Other little-known facts

2015-2016 residents

2015-2016 Johns Hopkins Hospital Internal Medicine residents

  • Residents provide the front-line of care for thousands of patients per year. Nearly all documentation is completed by house staff.
  • Currently there are roughly 875 residents and more than 400 fellows at The Johns Hopkins Hospital and Johns Hopkins Bayview Medical Center.
  • Residents are the first responders to "code blue" situations.
  • As a tertiary care center, Johns Hopkins brings in some of the sickest patients with very obscure diseases, constantly challenging our residents.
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Whether you’re cheering for the Carolina Panthers or the Denver Broncos, or you’re just ready for some good food, entertainment and commercials, what’s the best Super Bowl memory you can recall? Was it when your favorite team clinched the victory, when you got tickets to attend a Super Bowl game, or a funny halftime performance or mishap? Share your thoughts in Hopkins Happenings.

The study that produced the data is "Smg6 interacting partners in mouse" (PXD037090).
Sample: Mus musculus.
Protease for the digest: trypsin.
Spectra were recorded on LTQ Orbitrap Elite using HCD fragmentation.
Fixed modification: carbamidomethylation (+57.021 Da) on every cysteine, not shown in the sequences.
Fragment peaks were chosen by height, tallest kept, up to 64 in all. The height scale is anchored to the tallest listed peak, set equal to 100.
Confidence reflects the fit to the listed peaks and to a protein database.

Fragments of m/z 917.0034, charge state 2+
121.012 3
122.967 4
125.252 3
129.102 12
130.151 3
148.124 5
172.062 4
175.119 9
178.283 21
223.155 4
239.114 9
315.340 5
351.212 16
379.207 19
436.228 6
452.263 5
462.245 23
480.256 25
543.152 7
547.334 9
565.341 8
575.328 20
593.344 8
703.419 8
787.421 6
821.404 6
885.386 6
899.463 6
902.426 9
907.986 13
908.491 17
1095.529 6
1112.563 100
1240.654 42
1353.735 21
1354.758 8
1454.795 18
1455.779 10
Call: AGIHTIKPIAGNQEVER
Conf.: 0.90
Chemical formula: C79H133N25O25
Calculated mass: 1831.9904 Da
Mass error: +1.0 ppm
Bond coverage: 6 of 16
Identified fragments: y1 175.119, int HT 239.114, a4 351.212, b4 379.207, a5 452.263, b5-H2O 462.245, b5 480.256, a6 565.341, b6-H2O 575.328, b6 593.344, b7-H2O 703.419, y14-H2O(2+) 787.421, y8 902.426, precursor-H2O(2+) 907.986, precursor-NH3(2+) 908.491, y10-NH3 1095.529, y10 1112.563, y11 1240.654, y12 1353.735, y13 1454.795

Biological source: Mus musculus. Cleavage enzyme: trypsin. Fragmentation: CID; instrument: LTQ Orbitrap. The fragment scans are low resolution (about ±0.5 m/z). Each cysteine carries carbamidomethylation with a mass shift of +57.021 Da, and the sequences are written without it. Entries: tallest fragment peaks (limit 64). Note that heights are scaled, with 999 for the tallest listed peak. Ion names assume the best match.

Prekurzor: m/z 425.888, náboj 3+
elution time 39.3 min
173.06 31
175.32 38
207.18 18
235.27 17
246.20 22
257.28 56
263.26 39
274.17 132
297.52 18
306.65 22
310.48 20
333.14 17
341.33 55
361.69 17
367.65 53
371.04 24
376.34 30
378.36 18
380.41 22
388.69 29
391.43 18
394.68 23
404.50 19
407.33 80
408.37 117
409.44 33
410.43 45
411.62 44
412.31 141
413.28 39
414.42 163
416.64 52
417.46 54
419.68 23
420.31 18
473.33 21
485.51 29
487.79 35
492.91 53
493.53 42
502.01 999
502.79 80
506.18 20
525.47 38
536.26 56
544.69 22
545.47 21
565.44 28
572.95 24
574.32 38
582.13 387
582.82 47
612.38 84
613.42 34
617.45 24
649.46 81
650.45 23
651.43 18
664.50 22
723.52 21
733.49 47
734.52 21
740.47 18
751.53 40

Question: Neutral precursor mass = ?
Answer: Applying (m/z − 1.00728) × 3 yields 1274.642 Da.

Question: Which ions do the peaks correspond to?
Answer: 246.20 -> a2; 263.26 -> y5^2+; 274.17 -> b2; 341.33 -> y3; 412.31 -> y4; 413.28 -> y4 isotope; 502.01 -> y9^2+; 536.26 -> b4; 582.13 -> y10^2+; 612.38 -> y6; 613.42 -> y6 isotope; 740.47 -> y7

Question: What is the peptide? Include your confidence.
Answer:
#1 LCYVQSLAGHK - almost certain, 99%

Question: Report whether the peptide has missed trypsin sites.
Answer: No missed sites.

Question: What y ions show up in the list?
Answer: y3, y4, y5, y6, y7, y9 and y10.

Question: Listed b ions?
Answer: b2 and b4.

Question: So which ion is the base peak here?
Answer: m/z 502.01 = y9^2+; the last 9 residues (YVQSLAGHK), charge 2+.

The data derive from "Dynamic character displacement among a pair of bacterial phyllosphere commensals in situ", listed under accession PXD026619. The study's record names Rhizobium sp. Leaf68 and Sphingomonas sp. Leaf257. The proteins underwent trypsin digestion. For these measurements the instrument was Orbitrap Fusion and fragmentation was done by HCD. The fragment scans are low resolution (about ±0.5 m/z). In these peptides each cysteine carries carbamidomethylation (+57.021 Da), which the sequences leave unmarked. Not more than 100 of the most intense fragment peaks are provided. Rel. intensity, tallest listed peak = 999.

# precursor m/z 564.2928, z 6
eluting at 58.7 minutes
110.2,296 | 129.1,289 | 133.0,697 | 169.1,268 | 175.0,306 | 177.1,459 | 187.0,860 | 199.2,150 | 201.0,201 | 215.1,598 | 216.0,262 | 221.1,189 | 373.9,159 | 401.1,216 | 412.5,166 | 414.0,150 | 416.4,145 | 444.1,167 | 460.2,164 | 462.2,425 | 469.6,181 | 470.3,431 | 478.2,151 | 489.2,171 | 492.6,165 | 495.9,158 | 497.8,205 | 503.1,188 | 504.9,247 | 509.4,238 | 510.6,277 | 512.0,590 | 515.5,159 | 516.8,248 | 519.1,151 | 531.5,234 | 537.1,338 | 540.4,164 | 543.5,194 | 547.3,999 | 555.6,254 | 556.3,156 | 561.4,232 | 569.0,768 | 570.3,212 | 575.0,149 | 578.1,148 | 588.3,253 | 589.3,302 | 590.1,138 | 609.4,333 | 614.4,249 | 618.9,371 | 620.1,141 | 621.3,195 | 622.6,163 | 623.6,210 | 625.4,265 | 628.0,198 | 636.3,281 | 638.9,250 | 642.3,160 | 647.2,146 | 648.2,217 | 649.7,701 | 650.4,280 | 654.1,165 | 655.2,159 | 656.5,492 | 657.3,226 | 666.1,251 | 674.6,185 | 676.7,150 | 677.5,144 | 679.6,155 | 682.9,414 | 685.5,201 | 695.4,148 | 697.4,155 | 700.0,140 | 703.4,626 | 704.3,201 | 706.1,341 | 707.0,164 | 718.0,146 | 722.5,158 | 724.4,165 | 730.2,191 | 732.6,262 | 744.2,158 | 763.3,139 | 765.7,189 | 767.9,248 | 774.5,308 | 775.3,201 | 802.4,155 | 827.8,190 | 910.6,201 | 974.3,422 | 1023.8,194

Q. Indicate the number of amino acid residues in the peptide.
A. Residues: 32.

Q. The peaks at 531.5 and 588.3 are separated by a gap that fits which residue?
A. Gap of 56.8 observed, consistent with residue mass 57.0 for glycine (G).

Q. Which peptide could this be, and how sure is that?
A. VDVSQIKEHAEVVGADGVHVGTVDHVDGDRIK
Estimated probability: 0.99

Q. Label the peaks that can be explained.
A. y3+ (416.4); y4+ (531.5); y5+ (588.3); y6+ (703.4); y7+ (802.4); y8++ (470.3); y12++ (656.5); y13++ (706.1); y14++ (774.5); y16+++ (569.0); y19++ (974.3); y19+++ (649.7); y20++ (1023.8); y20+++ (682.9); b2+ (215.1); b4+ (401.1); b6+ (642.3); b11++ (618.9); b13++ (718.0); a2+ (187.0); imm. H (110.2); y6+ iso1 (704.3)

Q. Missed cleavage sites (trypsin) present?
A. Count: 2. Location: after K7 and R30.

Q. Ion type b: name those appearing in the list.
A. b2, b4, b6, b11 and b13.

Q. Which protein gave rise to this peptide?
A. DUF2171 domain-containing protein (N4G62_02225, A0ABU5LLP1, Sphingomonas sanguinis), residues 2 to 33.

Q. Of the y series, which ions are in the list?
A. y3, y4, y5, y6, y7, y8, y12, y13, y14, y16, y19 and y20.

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Free health screenings, fitness discounts, exercise programs and cash rewards are just a few of the health services and benefits available to many Johns Hopkins Medicine employees. Which benefits have you taken advantage of, or which ones do you plan to activate in 2016 to achieve your health goals? Share your thoughts in Hopkins Happenings.

The Healthy @ Hopkins website is at